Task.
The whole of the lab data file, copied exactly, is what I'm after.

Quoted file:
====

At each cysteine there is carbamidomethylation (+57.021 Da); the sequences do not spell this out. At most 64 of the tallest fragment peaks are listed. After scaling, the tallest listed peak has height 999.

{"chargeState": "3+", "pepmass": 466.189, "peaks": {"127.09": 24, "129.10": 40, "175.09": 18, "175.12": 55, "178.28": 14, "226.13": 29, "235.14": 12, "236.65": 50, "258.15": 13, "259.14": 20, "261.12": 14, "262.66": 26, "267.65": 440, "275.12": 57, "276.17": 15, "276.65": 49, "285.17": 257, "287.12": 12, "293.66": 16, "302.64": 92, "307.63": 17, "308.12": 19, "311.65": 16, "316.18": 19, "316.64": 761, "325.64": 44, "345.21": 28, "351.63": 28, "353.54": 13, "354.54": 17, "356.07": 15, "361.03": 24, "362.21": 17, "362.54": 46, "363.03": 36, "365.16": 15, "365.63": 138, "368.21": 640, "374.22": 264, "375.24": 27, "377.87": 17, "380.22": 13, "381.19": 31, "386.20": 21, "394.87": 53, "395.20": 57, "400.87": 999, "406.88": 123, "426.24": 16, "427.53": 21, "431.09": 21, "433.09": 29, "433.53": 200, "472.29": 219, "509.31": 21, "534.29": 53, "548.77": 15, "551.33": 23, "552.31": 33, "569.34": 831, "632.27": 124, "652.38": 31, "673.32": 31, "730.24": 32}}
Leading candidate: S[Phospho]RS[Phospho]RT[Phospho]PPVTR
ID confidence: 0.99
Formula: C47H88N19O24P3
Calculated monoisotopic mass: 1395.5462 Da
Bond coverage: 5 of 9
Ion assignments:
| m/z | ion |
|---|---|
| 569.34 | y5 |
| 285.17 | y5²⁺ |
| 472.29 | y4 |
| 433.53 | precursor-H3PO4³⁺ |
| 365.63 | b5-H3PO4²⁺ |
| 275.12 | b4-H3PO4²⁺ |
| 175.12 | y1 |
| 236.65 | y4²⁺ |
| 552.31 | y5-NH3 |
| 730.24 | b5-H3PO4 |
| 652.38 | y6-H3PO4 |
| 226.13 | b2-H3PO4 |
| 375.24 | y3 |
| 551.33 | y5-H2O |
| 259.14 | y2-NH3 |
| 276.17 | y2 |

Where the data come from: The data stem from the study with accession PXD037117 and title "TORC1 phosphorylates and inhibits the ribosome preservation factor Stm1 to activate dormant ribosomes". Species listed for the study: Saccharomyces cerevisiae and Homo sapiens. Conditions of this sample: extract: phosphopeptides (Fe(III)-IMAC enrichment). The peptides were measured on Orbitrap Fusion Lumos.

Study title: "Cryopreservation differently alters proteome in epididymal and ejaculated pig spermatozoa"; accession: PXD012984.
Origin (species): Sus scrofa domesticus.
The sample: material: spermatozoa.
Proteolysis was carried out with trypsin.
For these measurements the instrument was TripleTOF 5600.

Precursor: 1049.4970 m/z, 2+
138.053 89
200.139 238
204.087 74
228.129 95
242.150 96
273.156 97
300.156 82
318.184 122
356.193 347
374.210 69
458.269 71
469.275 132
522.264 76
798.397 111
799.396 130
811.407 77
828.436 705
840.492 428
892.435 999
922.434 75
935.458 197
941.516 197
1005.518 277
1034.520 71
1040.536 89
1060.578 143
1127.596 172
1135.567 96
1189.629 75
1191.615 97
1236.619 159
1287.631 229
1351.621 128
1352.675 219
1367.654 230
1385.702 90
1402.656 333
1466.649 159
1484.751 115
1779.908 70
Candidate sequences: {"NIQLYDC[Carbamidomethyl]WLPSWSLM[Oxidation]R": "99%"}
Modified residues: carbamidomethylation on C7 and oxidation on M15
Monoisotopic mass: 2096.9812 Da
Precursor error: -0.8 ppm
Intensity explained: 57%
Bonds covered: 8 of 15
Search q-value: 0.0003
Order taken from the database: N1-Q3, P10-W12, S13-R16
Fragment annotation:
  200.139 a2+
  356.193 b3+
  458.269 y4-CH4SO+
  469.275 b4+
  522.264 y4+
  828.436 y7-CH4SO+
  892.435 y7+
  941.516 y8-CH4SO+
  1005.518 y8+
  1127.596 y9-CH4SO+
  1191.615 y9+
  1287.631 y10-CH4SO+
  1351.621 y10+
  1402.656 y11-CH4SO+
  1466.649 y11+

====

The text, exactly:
At each cysteine there is carbamidomethylation (+57.021 Da); the sequences do not spell this out. At most 64 of the tallest fragment peaks are listed. After scaling, the tallest listed peak has height 999.

{"chargeState": "3+", "pepmass": 466.189, "peaks": {"127.09": 24, "129.10": 40, "175.09": 18, "175.12": 55, "178.28": 14, "226.13": 29, "235.14": 12, "236.65": 50, "258.15": 13, "259.14": 20, "261.12": 14, "262.66": 26, "267.65": 440, "275.12": 57, "276.17": 15, "276.65": 49, "285.17": 257, "287.12": 12, "293.66": 16, "302.64": 92, "307.63": 17, "308.12": 19, "311.65": 16, "316.18": 19, "316.64": 761, "325.64": 44, "345.21": 28, "351.63": 28, "353.54": 13, "354.54": 17, "356.07": 15, "361.03": 24, "362.21": 17, "362.54": 46, "363.03": 36, "365.16": 15, "365.63": 138, "368.21": 640, "374.22": 264, "375.24": 27, "377.87": 17, "380.22": 13, "381.19": 31, "386.20": 21, "394.87": 53, "395.20": 57, "400.87": 999, "406.88": 123, "426.24": 16, "427.53": 21, "431.09": 21, "433.09": 29, "433.53": 200, "472.29": 219, "509.31": 21, "534.29": 53, "548.77": 15, "551.33": 23, "552.31": 33, "569.34": 831, "632.27": 124, "652.38": 31, "673.32": 31, "730.24": 32}}
Leading candidate: S[Phospho]RS[Phospho]RT[Phospho]PPVTR
ID confidence: 0.99
Formula: C47H88N19O24P3
Calculated monoisotopic mass: 1395.5462 Da
Bond coverage: 5 of 9
Ion assignments:
| m/z | ion |
|---|---|
| 569.34 | y5 |
| 285.17 | y5²⁺ |
| 472.29 | y4 |
| 433.53 | precursor-H3PO4³⁺ |
| 365.63 | b5-H3PO4²⁺ |
| 275.12 | b4-H3PO4²⁺ |
| 175.12 | y1 |
| 236.65 | y4²⁺ |
| 552.31 | y5-NH3 |
| 730.24 | b5-H3PO4 |
| 652.38 | y6-H3PO4 |
| 226.13 | b2-H3PO4 |
| 375.24 | y3 |
| 551.33 | y5-H2O |
| 259.14 | y2-NH3 |
| 276.17 | y2 |

Where the data come from: The data stem from the study with accession PXD037117 and title "TORC1 phosphorylates and inhibits the ribosome preservation factor Stm1 to activate dormant ribosomes". Species listed for the study: Saccharomyces cerevisiae and Homo sapiens. Conditions of this sample: extract: phosphopeptides (Fe(III)-IMAC enrichment). The peptides were measured on Orbitrap Fusion Lumos.

Study title: "Cryopreservation differently alters proteome in epididymal and ejaculated pig spermatozoa"; accession: PXD012984.
Origin (species): Sus scrofa domesticus.
The sample: material: spermatozoa.
Proteolysis was carried out with trypsin.
For these measurements the instrument was TripleTOF 5600.

Precursor: 1049.4970 m/z, 2+
138.053 89
200.139 238
204.087 74
228.129 95
242.150 96
273.156 97
300.156 82
318.184 122
356.193 347
374.210 69
458.269 71
469.275 132
522.264 76
798.397 111
799.396 130
811.407 77
828.436 705
840.492 428
892.435 999
922.434 75
935.458 197
941.516 197
1005.518 277
1034.520 71
1040.536 89
1060.578 143
1127.596 172
1135.567 96
1189.629 75
1191.615 97
1236.619 159
1287.631 229
1351.621 128
1352.675 219
1367.654 230
1385.702 90
1402.656 333
1466.649 159
1484.751 115
1779.908 70
Candidate sequences: {"NIQLYDC[Carbamidomethyl]WLPSWSLM[Oxidation]R": "99%"}
Modified residues: carbamidomethylation on C7 and oxidation on M15
Monoisotopic mass: 2096.9812 Da
Precursor error: -0.8 ppm
Intensity explained: 57%
Bonds covered: 8 of 15
Search q-value: 0.0003
Order taken from the database: N1-Q3, P10-W12, S13-R16
Fragment annotation:
  200.139 a2+
  356.193 b3+
  458.269 y4-CH4SO+
  469.275 b4+
  522.264 y4+
  828.436 y7-CH4SO+
  892.435 y7+
  941.516 y8-CH4SO+
  1005.518 y8+
  1127.596 y9-CH4SO+
  1191.615 y9+
  1287.631 y10-CH4SO+
  1351.621 y10+
  1402.656 y11-CH4SO+
  1466.649 y11+